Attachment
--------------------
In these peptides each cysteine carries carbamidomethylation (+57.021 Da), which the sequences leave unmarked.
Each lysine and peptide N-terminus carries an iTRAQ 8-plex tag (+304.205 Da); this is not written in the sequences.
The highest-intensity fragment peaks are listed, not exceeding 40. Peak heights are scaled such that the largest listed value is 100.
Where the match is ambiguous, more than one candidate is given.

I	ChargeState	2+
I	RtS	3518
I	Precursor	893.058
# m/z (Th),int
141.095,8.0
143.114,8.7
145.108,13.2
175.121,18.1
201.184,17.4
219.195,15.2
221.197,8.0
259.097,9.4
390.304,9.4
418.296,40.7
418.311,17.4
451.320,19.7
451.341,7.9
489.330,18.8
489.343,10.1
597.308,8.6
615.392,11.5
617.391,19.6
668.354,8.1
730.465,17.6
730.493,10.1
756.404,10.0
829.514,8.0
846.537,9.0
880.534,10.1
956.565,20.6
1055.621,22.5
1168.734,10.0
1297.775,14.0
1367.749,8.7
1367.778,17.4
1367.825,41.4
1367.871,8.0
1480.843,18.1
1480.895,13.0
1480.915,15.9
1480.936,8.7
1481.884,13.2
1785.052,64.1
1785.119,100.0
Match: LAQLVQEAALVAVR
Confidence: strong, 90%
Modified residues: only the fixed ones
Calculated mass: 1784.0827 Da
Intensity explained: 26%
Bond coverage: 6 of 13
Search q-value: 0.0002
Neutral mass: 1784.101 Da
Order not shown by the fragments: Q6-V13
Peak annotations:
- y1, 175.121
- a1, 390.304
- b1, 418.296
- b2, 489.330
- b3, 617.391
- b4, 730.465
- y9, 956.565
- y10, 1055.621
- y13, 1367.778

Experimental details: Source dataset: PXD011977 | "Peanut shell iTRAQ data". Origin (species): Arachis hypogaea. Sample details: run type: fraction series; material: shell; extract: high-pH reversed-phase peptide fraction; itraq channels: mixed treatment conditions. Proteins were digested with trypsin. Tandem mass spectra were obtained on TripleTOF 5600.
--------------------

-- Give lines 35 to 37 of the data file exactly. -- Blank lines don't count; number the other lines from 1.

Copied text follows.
1055.621,22.5
1168.734,10.0
1297.775,14.0